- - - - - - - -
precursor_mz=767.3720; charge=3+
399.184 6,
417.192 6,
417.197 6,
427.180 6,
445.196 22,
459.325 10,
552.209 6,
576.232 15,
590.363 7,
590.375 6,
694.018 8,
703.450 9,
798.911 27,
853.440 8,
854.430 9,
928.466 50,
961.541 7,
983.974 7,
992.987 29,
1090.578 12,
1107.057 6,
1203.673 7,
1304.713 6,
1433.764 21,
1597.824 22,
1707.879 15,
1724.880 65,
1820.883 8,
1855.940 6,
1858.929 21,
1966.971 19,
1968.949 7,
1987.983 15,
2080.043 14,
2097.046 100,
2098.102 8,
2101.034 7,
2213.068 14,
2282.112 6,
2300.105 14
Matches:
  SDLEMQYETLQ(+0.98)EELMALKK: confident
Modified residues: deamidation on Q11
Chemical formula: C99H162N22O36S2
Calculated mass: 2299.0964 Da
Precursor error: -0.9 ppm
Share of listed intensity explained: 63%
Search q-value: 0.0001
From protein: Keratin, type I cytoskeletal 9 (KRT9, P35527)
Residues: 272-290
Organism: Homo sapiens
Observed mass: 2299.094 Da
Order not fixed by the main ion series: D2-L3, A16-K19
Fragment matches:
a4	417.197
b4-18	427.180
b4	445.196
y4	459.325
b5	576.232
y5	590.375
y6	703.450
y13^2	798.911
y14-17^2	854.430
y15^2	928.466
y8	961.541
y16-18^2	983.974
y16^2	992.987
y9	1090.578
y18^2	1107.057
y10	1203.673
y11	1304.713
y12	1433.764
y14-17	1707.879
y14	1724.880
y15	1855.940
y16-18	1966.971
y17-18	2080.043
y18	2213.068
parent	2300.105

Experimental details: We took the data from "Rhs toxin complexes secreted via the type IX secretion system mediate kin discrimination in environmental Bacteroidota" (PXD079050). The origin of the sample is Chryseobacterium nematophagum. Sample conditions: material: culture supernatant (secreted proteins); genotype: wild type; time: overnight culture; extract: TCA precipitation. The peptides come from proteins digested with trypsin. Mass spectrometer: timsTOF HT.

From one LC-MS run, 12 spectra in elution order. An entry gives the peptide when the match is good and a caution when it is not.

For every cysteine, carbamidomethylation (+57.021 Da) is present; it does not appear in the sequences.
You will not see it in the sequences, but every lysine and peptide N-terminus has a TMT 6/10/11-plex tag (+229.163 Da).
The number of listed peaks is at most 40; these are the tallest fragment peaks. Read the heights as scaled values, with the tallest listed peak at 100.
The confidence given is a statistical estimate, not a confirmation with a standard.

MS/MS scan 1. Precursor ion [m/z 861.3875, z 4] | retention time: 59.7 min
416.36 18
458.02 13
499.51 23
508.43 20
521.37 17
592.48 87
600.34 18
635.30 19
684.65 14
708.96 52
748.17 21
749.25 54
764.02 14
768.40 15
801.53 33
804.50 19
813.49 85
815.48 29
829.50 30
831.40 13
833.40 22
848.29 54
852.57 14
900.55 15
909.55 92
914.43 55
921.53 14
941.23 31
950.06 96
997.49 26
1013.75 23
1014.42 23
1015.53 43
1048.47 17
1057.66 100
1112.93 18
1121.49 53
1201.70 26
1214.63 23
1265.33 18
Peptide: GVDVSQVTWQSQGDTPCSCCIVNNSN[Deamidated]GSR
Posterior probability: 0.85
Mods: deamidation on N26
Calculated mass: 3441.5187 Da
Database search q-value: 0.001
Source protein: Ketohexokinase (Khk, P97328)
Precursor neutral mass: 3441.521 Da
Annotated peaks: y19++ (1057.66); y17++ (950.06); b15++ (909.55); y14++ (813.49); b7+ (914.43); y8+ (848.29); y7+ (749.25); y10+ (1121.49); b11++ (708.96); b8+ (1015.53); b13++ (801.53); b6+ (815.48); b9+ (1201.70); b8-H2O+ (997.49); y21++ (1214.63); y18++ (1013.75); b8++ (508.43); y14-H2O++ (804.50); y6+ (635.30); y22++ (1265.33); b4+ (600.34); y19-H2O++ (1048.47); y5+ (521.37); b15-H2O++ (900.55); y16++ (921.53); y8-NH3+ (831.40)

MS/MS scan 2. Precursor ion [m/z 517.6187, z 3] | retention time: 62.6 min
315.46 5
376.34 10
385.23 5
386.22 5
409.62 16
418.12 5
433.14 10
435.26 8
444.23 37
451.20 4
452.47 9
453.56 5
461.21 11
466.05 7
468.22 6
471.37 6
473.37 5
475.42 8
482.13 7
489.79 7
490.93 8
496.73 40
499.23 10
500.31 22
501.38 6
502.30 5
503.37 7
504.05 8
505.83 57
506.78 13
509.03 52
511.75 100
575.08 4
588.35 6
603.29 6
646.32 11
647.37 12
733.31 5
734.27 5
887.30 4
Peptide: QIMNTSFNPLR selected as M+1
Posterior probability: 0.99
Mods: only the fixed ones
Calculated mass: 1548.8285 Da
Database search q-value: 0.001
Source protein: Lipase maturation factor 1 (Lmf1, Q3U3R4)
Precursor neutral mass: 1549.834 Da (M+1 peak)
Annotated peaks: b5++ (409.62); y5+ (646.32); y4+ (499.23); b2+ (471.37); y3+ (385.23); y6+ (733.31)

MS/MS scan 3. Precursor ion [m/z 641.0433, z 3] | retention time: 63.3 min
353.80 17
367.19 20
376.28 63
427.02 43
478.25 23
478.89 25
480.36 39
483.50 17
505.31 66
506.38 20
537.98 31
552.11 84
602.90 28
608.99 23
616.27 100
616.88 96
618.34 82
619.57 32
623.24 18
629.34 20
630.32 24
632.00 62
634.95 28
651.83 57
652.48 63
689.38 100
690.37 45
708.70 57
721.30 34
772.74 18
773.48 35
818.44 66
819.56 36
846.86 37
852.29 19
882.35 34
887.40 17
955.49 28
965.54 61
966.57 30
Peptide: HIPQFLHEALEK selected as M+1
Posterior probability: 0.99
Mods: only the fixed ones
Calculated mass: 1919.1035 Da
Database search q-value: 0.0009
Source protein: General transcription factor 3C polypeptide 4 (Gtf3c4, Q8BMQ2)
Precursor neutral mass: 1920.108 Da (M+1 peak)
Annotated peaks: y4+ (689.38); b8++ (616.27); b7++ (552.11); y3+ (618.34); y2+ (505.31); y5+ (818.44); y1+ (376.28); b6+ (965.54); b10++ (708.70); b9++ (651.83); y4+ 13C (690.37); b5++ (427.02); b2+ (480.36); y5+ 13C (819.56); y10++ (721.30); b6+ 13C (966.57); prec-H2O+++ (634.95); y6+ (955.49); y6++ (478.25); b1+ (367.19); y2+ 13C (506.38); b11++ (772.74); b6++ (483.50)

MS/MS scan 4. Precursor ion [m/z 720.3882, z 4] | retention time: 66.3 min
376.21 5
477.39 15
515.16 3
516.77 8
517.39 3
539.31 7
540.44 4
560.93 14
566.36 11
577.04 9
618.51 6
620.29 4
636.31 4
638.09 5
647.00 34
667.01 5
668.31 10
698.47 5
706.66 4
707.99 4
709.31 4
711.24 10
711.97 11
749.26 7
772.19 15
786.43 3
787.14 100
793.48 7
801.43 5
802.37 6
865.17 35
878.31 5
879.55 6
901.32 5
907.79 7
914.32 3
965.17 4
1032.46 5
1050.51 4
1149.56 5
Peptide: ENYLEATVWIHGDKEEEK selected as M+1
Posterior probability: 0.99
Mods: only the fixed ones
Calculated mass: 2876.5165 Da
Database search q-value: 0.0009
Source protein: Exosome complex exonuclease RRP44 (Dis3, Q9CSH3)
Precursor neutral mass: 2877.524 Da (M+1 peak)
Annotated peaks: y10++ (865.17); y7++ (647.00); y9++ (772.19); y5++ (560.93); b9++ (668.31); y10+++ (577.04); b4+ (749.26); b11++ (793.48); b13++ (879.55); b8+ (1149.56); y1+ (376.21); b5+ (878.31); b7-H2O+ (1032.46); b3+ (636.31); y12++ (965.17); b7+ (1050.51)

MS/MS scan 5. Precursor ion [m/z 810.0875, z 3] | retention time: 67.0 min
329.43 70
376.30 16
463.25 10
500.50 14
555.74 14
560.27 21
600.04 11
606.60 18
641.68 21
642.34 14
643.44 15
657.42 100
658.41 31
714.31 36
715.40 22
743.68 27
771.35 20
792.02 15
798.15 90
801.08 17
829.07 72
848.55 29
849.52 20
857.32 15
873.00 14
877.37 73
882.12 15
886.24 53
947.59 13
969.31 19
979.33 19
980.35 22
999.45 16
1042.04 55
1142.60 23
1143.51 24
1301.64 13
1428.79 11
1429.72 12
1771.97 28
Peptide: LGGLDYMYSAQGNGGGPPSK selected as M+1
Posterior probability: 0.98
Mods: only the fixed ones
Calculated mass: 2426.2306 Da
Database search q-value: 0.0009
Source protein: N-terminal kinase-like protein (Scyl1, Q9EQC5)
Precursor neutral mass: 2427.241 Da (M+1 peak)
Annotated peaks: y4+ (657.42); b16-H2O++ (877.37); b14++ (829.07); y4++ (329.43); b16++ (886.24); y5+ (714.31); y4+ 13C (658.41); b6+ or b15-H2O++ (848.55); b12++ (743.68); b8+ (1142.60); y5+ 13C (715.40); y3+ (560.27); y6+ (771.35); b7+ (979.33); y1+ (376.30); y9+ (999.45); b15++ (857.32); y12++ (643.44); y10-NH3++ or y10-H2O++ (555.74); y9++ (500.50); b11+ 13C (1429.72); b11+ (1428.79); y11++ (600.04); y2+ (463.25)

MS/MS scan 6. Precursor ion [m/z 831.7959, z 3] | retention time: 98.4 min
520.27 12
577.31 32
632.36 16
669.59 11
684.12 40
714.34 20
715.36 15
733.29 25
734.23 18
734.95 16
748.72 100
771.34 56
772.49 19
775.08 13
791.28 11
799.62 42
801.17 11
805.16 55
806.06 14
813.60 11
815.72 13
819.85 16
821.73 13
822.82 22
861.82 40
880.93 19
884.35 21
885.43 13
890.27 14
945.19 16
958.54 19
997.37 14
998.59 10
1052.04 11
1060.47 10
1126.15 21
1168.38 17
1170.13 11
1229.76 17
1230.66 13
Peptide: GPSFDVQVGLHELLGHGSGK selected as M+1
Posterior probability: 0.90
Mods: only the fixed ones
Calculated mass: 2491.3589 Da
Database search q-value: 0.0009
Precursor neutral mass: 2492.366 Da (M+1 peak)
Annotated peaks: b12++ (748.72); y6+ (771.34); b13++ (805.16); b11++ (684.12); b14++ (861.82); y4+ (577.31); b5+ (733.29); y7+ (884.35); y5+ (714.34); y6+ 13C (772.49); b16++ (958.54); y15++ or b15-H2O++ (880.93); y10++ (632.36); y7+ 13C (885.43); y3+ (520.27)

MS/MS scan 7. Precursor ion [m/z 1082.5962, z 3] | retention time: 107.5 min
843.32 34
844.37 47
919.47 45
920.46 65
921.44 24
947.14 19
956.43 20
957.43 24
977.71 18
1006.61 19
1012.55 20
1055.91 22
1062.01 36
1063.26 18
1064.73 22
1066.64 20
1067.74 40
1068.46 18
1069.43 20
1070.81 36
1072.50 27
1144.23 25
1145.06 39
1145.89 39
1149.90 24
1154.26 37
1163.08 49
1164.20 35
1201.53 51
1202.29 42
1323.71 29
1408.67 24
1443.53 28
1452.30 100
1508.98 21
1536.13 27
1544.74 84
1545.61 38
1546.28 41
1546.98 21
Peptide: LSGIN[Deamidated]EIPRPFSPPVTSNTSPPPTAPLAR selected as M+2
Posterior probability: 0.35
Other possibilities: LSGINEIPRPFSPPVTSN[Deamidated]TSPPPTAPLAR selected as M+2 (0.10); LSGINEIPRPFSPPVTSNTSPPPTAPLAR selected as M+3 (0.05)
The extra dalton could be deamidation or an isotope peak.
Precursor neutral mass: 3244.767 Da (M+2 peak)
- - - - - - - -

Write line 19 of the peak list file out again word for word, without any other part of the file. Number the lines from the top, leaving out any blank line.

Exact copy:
983.974 7,